– Scott
    Jun 11, 2015 at 6:47


Try not to script things as immutable. That may be one thing that is frustrating your player. It is in general advisable to avoid making immutable plot points.

The Savior

You have a player with a very specific thing they have in mind for what they want in a game. My advice is to use this to your advantage, and create plots where saving the day, converting the bad guy, being a paladin are the intended solution.

Also, mix this with a long conversation with your friend. Find out why they play like this. Ask them if they trust you to tell the story. Ask them what they really want.

The solution to your problem is really treating your player like an individual. There is no flat solution that will result in the behavior changing and everyone still having fun without having that long, polite, conversation with your friend, with whom you share a hobby.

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    \$\begingroup\$ Trusting the story and the storyteller is also key. I suspect the player would have trouble letting things (even fictional situations) degrade. \$\endgroup\$
    – schroeder
    Oct 29, 2014 at 19:09

Put him outside of his comfort zone

Disclaimer: I don't know your friend at all, so take what I am writing here with a grain of salt. I know it worked on myself and on friends of mine, but take a moment first and try to imagine how your friend might take this. It might be fun and challenging for him, broadening his personal horizons. Or it might make him really uncomfortable in which case this is not something you want to try. If you are not sure how your friend might react, ask him if he is up for an experiment and discuss the idea. By no means should you force upon him a play style or session he is not ok with.

I'd suggest putting your friend outside of his comfort zone by placing him in characters and situations in which his messiah complex will either be of zero help or even better, not applicable at all.

Play evil or morally dubious characters for once
Your friend doesn't seem the type to go for this usually, maybe none of your group is. But -- just for a change, maybe a session or two -- consider running as the 'bad guys'. This doesn't just mean that you have to play orcs burning and pillaging villages and slaughtering everybody. You could play mobsters enforcing family business, con men on their latest coup (think Oceans Eleven), a revenge driven vigilante, or maybe just characters with a dark past in difficult situations. It is a lot more difficult to act the messiah if your character does not himself have the moral high ground.

Have him make hard decisions
Create stories in which your friends character is forced to take morally difficult decisions. There are plenty of moral gray areas where there is no clear right or wrong, black and white. Force him to choose between several choices of which all seem to be morally questionable. After making such a decision, who is the good guy now, who the bad? Am I really such a role model for the rest of the world?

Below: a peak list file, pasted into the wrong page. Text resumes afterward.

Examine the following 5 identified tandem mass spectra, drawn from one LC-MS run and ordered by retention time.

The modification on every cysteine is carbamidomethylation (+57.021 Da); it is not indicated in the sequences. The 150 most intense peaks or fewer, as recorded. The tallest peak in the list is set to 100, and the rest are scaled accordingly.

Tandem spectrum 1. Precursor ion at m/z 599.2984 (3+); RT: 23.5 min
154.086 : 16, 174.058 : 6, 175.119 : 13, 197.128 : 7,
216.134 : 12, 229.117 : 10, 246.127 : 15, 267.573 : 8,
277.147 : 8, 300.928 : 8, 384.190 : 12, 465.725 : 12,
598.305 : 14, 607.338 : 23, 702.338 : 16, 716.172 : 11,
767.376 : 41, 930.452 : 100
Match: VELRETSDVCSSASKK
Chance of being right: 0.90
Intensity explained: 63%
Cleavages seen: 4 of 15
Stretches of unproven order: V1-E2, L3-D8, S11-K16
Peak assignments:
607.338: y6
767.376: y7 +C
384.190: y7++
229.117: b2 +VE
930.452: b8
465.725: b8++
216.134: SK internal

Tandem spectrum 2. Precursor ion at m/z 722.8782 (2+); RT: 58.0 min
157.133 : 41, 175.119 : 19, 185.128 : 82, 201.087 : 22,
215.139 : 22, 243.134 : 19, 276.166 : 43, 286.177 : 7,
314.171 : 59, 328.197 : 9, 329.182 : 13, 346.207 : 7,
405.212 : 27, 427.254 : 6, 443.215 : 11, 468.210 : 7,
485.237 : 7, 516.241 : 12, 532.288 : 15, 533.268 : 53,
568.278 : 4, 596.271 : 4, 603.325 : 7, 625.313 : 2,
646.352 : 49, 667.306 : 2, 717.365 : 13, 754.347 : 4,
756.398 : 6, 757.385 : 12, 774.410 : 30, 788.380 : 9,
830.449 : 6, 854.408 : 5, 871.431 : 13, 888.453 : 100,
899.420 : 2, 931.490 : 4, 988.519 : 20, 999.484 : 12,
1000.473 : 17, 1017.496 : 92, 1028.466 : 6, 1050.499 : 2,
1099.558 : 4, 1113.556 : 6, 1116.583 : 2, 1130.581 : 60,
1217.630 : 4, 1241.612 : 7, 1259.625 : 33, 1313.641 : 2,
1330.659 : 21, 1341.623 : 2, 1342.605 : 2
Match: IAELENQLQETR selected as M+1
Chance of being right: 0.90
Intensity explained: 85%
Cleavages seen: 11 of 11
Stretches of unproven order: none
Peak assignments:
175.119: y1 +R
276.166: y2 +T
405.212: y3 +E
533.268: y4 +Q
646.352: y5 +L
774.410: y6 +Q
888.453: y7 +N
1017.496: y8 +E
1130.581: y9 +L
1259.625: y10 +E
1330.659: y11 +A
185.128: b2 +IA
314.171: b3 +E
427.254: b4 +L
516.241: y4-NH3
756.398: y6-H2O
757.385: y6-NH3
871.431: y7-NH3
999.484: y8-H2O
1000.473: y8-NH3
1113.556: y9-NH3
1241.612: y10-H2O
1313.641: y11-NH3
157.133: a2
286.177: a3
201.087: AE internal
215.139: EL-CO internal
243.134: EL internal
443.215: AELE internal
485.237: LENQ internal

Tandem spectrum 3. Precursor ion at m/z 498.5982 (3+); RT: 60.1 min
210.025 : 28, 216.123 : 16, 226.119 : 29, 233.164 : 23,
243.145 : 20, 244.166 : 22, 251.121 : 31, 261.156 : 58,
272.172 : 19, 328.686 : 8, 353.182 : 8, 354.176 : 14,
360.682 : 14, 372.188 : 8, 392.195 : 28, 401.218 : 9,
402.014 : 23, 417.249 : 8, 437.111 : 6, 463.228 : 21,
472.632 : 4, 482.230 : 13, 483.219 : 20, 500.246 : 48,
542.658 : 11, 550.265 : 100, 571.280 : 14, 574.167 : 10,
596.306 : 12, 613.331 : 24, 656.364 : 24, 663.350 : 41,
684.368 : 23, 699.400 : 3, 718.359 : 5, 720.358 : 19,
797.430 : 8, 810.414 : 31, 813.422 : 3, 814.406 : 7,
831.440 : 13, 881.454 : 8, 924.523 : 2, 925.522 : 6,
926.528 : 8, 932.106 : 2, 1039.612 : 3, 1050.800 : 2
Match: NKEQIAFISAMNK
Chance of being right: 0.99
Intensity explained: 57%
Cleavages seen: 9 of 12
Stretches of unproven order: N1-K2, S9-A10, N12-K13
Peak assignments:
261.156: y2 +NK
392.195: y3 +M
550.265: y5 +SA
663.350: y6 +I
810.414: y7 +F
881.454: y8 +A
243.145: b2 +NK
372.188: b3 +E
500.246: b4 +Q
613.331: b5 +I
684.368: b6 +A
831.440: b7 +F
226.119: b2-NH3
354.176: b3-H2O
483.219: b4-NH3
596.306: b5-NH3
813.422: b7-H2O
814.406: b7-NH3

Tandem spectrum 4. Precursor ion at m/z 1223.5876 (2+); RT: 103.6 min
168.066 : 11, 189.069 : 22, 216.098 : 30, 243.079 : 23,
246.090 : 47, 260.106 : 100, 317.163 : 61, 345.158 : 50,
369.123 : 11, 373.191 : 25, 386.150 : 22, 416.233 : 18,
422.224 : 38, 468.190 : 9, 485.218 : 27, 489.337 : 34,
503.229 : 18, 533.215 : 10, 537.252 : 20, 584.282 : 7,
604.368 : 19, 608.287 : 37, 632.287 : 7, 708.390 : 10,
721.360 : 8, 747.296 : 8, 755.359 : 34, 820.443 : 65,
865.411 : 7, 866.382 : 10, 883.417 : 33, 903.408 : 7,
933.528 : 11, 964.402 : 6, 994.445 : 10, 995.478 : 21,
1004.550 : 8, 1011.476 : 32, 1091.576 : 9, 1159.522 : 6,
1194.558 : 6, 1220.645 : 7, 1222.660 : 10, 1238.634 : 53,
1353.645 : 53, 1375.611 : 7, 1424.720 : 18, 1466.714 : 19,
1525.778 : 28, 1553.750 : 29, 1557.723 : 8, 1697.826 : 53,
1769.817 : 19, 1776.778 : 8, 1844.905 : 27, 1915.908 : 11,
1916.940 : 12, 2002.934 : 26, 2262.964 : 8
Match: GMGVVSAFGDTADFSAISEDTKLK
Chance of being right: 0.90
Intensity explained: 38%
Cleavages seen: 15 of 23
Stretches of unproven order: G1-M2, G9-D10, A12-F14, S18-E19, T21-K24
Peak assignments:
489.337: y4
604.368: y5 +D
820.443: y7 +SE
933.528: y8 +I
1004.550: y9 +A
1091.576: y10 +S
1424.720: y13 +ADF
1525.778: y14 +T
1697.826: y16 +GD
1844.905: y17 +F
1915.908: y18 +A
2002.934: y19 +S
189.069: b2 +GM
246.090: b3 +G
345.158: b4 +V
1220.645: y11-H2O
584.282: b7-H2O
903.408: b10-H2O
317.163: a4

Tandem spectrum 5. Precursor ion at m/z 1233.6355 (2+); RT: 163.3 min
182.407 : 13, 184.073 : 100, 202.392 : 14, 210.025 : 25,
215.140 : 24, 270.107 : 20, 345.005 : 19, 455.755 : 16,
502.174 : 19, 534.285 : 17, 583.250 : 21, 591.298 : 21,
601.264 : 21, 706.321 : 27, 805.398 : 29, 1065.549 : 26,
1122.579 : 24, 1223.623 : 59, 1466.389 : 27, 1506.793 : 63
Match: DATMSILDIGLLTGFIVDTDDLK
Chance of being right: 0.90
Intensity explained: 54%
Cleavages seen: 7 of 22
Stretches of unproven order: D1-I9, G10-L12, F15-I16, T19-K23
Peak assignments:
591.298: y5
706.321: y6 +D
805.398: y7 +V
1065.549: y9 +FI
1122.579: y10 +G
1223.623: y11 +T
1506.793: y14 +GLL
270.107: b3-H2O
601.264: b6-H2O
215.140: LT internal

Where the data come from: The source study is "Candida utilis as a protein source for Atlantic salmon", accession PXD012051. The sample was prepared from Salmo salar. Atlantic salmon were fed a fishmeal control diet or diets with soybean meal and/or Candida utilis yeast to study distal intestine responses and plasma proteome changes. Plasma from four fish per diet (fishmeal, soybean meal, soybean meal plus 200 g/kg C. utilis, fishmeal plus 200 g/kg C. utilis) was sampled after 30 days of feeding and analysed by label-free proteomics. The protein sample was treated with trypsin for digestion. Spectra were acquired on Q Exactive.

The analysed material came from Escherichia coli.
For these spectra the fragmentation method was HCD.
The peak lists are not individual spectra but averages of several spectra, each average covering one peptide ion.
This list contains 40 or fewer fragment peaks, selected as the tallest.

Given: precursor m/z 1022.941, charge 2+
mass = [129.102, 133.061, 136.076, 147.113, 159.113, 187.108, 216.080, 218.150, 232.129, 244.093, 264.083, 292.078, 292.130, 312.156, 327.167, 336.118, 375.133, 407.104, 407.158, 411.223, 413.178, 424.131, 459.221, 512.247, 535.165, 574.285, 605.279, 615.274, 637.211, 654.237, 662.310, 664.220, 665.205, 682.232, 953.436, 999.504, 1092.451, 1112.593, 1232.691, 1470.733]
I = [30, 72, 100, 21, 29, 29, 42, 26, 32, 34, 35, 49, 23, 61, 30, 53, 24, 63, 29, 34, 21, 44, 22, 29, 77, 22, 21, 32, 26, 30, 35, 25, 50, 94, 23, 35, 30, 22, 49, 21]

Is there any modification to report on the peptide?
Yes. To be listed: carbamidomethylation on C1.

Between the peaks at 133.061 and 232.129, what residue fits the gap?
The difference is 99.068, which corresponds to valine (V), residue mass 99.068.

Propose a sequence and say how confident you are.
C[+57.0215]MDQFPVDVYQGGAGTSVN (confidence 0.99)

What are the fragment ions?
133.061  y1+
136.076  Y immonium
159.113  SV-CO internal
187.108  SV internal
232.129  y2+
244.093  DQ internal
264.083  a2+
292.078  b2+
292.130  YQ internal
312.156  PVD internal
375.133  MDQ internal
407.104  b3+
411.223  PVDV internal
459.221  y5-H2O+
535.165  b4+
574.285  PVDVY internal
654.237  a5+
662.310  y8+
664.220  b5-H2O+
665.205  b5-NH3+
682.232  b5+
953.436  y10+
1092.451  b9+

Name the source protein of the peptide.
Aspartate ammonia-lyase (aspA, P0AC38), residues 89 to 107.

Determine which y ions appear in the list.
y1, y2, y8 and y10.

Reverse roles
From my experience it can be very beneficial for your understanding of your favorite RPG characters, traits and tropes -- but also your personal self --, when switching sides and looking at the situation from a different angle. How about for once your friend plays an 'evil' role, and is then in turn turned by a 'messiah' from the 'good' side -- either an NPC or an other player. The different viewpoint might give you insight into how such a change of heart might actually come to be, or even just what is that makes your friend so attracted to this idea.

Personally I enjoyed the times when our GM mixed things up and 'forced' upon us a role that was unfamiliar to us, maybe a bit uncomfortable, but all the more interesting and challenging. When we played in such a setting it was mostly one shots with pre-made characters of which we picked one at the beginning of the session, thus preventing us from creating the 'same old character' again...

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    \$\begingroup\$ These are some cool suggestions if you first have a friendly conversation with the player about the whole situation, why he plays, what he likes, etc. Thus I think the most important part of your post is actually the disclaimer. \$\endgroup\$ Oct 29, 2014 at 23:15
  • \$\begingroup\$ We're currently playing a setting based on No More Heroes, Akame Ga Kill and Skullgirls, where they're a team that kills people to make of this a better place. In the end the moral should be "killing is bad nonethlass" but he's pushing that moral way too fast. \$\endgroup\$ Oct 30, 2014 at 13:30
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    \$\begingroup\$ As an add-on to this great answer, I suggest going the Evil-GM route (aka, The GM Route) and using this player's predictable behavior against them (with fgysin's caveat in mind): set up a scenario where the "right" decision ultimately turns out to be the wrong one...it may make this player take a more wary and nuanced approach in the future. \$\endgroup\$
    – Liesmith
    Nov 7, 2014 at 19:30

I greatly agree with Joshua's answer, but I feel he's taking some shortcuts in his understanding of the player you have a problem with. It is not so much that he likes idealized stories, whilst you like realistic stories. For one, people do change, and with effort a lot of people can be convinced, so from that perspective scripted stories are the unrealistic ones, whereas his best effort attempts are the realistic ones.